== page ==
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I was trying to solve the following exercise:

"Stocks A have $\mu_A=8\%$, $\sigma_A=2,5\%$ and stocks B have $\mu_B=6\%$, $\sigma_B=1,2\%$. Let us suppose that expexted returns are independent. What is the standard deviation of a portfolio made up of one stock A and one stock B?"

Since expected returns are independent, I immediately thought of the formula $$\sigma_P^2=w\sigma_A^2+(1-w)\sigma_B^2,$$ where $w$ represents the weight of stock A in the portfolio.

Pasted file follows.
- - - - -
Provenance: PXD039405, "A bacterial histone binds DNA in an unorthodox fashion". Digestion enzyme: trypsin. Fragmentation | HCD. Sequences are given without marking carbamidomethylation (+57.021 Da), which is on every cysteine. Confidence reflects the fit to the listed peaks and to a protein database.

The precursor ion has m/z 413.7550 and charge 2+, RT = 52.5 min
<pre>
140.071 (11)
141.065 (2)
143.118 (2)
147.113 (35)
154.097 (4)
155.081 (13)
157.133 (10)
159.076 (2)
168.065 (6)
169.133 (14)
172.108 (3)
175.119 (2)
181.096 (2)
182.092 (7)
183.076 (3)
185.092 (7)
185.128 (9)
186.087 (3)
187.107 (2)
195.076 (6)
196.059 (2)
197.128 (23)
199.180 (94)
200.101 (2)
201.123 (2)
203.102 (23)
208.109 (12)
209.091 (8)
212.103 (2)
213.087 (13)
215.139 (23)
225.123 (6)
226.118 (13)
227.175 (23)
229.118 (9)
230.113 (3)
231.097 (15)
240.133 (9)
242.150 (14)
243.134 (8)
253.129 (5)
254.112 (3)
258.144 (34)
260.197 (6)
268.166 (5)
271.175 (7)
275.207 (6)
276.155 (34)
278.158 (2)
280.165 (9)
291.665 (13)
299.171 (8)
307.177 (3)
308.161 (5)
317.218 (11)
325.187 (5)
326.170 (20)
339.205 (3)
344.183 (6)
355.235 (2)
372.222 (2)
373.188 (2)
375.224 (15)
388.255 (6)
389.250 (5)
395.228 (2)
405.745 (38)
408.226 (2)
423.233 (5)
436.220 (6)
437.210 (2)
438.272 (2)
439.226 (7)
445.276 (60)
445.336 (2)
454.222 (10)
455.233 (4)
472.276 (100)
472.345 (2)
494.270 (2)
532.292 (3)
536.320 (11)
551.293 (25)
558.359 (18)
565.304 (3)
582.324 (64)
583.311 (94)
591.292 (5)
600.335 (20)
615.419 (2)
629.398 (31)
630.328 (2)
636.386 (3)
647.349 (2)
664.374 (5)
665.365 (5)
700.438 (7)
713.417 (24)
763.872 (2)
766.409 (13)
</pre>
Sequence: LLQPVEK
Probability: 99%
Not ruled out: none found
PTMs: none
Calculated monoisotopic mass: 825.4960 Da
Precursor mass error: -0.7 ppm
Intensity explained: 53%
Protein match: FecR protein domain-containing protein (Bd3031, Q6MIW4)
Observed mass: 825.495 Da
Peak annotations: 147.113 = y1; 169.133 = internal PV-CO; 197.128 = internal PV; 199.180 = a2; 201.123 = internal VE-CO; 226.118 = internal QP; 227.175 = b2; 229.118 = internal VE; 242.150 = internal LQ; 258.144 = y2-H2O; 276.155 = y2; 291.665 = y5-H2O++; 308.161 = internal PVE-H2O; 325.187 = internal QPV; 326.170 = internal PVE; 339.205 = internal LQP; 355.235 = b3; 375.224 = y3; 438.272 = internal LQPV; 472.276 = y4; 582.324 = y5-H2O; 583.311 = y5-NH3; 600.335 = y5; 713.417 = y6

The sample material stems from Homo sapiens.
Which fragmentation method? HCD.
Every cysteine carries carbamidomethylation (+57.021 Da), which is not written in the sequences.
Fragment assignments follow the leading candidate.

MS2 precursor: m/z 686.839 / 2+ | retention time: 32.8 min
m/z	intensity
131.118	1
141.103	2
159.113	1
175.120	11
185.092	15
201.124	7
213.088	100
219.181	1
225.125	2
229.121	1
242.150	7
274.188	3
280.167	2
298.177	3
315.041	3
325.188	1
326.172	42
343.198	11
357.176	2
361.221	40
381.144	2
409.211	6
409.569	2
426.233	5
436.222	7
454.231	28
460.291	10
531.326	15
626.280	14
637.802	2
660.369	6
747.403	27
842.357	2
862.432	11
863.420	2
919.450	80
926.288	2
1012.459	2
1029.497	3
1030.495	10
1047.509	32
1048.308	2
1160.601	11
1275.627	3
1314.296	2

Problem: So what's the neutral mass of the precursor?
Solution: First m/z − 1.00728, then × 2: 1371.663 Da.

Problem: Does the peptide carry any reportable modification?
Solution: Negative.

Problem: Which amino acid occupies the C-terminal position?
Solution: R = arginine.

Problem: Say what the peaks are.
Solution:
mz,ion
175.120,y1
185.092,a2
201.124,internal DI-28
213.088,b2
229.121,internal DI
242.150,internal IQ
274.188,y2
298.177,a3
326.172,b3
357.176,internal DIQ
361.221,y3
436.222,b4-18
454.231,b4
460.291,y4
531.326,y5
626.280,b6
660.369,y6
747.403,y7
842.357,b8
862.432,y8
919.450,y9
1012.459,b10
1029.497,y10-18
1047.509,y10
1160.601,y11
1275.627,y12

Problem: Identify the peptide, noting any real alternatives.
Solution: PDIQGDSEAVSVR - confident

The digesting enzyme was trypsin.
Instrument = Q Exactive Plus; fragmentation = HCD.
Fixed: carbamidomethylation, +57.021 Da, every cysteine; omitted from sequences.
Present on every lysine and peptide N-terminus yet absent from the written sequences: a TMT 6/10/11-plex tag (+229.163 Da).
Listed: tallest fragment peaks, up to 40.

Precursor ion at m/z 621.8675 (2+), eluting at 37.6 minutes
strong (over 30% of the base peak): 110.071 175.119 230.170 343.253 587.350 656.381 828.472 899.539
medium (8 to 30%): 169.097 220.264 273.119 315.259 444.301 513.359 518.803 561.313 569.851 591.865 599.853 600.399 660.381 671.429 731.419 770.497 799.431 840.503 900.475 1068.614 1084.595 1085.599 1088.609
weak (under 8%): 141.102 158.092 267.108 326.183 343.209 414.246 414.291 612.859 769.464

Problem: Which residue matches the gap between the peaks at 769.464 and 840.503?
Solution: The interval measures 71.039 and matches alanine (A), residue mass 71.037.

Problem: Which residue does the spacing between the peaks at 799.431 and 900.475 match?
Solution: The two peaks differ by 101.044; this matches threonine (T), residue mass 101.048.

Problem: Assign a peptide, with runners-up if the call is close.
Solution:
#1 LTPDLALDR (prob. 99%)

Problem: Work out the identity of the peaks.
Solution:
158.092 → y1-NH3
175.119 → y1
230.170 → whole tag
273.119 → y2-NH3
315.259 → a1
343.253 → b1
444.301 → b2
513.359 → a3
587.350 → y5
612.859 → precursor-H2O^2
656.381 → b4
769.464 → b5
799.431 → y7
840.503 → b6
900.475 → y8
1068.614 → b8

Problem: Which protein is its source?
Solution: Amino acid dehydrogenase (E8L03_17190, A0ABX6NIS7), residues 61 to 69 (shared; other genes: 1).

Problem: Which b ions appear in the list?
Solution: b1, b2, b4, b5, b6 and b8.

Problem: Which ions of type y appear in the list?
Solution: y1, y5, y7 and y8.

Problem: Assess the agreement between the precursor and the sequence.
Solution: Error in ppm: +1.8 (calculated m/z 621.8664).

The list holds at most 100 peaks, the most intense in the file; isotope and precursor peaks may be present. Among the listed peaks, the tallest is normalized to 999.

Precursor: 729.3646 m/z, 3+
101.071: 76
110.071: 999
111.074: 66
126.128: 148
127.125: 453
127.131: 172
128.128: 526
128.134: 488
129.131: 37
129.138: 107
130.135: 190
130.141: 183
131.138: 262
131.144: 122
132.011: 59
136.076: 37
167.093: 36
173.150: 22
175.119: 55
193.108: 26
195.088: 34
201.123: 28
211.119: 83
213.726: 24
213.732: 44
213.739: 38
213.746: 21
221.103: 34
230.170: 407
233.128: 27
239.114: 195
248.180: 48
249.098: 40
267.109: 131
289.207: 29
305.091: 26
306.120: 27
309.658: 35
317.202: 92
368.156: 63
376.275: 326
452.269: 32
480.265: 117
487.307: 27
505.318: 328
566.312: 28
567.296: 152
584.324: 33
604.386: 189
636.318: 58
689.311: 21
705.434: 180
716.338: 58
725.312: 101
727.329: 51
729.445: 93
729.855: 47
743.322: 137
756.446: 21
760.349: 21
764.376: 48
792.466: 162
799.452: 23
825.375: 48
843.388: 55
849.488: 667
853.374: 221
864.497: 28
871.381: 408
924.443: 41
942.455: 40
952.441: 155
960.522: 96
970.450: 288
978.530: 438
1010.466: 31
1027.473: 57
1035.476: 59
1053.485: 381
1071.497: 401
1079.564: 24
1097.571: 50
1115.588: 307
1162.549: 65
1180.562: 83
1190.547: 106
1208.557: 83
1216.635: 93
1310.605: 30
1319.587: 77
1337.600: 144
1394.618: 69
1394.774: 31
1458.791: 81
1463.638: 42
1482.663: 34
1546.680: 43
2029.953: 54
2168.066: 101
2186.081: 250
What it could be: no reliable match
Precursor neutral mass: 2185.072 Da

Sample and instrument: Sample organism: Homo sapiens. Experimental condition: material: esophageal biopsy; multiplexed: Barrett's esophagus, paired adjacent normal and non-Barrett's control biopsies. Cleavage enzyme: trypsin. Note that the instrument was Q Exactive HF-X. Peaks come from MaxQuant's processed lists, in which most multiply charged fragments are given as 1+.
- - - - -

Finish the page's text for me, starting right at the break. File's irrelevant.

So I was wondering whether in the text there is a missing value, such as the weight of one stock in the portfolio. I don't think I can assume stocks are equally weighted. Anyway the final result is $2.77\%$. Thanks in advance.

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If you buy a position in stock A, the variance is $0.025^2$. If now you buy an additional position of the same size in stock B, the variance is $0.025^2+0.012^2=0.000769$. Independent variances can be added. However I have to say this is not well explained in the problem statement, which is very unclear. We are adding a new position with additional money, not splitting a given amount of money between the 2 stocks. $\sqrt{0.00769}=0.02773$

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